A weeklong green iguana culling trial kicked off this week in a bid to control the population, which has been estimated to have reached half a million on Grand Cayman.

The culling trial, which runs through June 27, was announced on Friday, one day after a group of 18 registered cullers was chosen.

According to the Department of Environment, which organized the cull, the small project will help the government develop a comprehensive and effective plan to tackle the exponentially increasing population of invasive green iguanas in Grand Cayman at the necessary scale.

DoE director Gina Ebanks-Petrie said the department received $200,000 from the Environmental Protection Fund toward developing a green iguana eradication program.

The money will be put toward devising and implementing a strategy to eliminate the threat of the animals. This cull is part of that effort, and the hunters will receive $5 for each iguana brought to the Department of Environment.

Fred Burton, who for many years coordinated the successful Blue Iguana Recovery Programme, is directing the eradication efforts. He noted that the results of the recent green iguana population surveys by DoE research officers Jane Haakensson and Jessica Harvey were “shocking,” and “terrifying.”

“The results are truly appalling,” he said. Ms. Haakensson confirmed that the estimated population of green iguanas in Grand Cayman is about 500,000. “Their population looks to be doubling every 1.5 years,” she said.

This week’s cull follows a much smaller initial effort to eradicate some of the green iguanas by three experienced hunters using licensed air rifles and small teams.

In that recent two-week cull, the three contractors tried to reduce the green iguana density in their designated area by 90 percent. By the end of the effort, more than 4,000 iguanas with a combined weight of about 2 tons, were turned in. The carcasses are taken to the George Town Landfill.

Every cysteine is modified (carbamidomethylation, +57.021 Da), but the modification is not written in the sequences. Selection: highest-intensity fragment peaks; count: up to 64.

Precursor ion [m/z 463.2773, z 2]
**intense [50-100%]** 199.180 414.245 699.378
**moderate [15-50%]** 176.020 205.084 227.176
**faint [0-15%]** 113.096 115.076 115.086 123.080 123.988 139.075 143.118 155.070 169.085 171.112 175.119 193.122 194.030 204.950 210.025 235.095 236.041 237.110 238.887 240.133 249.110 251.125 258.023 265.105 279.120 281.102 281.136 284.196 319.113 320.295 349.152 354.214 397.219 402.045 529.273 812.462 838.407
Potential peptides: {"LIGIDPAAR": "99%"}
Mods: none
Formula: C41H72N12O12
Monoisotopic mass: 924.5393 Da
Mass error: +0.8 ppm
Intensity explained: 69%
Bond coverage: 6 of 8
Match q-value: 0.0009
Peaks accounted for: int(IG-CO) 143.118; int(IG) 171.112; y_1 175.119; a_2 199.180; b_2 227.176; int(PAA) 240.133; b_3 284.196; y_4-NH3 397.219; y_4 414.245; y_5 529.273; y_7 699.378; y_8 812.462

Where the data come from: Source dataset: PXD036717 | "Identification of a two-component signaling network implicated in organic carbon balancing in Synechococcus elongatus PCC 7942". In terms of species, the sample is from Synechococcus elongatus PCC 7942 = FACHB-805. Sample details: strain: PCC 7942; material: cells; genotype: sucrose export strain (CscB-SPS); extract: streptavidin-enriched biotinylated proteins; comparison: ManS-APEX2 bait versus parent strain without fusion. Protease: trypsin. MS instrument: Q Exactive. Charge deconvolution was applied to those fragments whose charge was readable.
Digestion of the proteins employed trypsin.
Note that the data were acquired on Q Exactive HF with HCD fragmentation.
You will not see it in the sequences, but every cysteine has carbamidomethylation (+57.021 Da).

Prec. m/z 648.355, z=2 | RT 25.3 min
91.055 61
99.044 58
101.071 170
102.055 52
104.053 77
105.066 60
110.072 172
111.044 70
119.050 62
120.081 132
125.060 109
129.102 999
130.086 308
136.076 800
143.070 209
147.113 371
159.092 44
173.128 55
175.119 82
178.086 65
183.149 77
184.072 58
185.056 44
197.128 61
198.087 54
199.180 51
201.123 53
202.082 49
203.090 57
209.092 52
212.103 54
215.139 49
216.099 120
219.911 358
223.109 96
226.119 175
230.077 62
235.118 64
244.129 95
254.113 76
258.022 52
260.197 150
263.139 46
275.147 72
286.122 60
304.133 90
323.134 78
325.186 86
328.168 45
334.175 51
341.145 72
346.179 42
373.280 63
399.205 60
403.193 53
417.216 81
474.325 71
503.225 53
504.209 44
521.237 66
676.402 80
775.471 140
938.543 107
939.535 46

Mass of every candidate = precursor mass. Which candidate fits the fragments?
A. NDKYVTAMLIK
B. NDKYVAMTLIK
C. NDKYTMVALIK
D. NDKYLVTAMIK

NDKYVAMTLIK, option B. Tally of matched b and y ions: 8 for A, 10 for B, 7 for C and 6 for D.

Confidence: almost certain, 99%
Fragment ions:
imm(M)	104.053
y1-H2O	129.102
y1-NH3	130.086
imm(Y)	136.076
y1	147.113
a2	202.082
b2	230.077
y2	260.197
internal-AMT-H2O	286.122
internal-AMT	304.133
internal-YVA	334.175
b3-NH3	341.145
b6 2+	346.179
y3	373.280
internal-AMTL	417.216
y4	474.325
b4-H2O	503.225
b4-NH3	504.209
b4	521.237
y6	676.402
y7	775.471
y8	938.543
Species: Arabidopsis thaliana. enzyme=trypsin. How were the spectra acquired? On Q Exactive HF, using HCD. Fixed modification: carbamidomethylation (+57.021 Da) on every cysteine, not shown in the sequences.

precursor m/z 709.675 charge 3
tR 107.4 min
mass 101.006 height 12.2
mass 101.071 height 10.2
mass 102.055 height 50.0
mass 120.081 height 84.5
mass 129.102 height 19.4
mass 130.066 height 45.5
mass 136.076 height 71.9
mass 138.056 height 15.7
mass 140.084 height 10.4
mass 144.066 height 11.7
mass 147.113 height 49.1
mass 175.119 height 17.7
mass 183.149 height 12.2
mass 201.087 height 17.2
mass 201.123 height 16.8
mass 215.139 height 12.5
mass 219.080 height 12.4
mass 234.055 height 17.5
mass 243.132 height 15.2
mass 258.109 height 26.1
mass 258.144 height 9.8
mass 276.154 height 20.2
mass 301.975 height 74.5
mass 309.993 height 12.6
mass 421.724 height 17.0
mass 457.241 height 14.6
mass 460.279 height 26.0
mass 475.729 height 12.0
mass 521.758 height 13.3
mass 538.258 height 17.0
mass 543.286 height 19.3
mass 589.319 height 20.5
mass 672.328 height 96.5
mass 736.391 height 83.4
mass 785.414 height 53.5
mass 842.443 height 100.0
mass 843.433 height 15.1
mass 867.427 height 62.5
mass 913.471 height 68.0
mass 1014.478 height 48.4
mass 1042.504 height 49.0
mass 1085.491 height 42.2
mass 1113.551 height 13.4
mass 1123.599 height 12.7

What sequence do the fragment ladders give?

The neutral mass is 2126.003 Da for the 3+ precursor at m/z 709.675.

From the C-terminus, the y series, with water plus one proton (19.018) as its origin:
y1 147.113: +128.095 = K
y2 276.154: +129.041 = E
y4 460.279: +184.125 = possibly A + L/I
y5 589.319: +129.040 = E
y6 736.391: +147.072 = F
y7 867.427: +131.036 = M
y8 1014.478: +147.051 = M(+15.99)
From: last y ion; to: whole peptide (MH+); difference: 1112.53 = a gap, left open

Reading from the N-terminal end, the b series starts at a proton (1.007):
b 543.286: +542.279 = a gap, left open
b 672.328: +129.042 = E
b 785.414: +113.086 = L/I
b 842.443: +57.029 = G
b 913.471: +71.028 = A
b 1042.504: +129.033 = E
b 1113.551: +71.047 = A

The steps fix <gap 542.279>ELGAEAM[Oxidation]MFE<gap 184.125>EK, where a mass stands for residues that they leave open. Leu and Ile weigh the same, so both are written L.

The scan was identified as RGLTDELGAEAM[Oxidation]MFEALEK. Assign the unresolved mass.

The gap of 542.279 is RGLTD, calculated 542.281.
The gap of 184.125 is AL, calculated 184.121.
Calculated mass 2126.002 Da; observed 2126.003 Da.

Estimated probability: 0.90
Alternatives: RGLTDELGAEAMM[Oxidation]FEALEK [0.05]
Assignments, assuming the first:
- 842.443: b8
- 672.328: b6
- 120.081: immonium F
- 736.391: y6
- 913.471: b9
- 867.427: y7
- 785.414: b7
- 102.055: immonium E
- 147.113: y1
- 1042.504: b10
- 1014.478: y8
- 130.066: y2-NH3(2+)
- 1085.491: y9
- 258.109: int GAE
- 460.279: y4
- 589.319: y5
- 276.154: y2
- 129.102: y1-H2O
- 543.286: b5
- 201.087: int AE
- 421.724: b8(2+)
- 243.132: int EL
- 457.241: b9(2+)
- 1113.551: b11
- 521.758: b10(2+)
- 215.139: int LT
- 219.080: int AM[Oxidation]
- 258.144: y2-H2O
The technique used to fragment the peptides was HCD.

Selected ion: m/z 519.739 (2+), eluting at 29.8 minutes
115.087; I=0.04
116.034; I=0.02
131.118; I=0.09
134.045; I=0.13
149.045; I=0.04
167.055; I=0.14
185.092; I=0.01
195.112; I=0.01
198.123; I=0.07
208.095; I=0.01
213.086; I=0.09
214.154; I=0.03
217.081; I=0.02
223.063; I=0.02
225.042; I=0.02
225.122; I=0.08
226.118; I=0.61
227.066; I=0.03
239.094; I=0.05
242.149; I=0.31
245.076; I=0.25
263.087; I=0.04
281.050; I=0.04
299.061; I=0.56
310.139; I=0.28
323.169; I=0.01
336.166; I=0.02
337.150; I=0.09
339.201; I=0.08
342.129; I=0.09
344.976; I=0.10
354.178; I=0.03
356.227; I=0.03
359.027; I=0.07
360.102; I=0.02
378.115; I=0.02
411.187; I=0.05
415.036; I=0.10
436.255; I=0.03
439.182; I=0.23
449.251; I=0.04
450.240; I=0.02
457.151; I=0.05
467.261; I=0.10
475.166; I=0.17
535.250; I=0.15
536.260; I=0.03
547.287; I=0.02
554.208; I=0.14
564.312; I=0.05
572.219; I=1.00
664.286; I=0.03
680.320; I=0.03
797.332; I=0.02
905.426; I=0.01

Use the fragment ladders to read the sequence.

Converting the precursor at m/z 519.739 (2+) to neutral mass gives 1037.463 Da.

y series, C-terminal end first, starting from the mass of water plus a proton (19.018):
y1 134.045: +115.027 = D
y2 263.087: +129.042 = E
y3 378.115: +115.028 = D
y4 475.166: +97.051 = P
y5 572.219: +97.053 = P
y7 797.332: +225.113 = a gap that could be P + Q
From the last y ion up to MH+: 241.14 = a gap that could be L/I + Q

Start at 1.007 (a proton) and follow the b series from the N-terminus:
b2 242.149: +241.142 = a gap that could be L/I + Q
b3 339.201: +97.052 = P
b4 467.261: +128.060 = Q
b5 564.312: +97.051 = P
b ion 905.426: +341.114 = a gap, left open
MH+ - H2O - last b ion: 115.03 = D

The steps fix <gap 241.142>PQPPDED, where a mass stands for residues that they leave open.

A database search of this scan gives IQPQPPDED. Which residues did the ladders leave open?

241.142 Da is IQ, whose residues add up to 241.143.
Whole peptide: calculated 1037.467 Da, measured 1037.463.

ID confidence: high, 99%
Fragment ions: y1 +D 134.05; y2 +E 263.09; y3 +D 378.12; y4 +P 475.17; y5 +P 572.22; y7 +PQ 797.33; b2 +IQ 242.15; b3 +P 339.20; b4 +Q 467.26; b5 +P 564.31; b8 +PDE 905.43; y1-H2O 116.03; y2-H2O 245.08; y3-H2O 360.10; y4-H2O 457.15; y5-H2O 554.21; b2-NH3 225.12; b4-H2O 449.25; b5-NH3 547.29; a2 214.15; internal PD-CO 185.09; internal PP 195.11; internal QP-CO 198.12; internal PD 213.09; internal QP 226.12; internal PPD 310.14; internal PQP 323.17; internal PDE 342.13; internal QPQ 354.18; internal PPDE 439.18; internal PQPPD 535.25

The second trial is intended to test the logistics and effectiveness of involving larger numbers of people in culling over larger areas. The area being targeted encompasses the western part of Grand Cayman, from around Hurley’s to West Bay. The hope is that up to 30,000 iguanas will be caught.

The 18 cullers participating in the trial were drawn from a group who attended a public meeting in 2015 on the future of green iguana control.

The registered cullers are free to involve as many additional people they wish under their primary registration, and Mr. Burton said that the cullers are required to be reasonably humane in their methods, and may use a variety of techniques, ranging from air rifles to nooses to hand capture.

The cullers will need to request permission to enter private property, and the organizers foresee that cullers will be requesting access in many locations. The Department of Environment is asking the public’s cooperation as the green iguanas have become a major public nuisance and a potentially devastating environmental threat.

“It’s hard to grasp the magnitude of the numbers, as the rate of increase was so powerful,” said Mr. Burton.

“If we are going to turn that around, we are talking about very, very large numbers [that will need to be eradicated].” Mr. Burton said the different methods and tactics for culling green iguanas will be analyzed after the cull, with the information used to inform how future efforts will be conducted.

“If we are going to do large numbers low tech, or highly trained cullers going high-tech, for example,” said Mr. Burton. “At the moment, we don’t have enough information to make these decisions.”

From an environmental perspective, Mr. Burton says the sheer number of animals, due in part to their extremely rapid reproduction rate, means they are wreaking environmental damage to the areas they inhabit, devouring plants, defoliating and killing native trees, and stressing and out-competing indigenous animals for food sources.

Mr. Burton said the green iguanas may be exhibiting rapid evolution, as their behavior is not seen in other green iguana populations. For example, they steal eggs from bird nests.

“There is potential for ecosystem change that has a knock-on effect for the entire ecosystem,” said Mr. Burton. “This problem has to be dealt with quickly, but it is going to be tough.”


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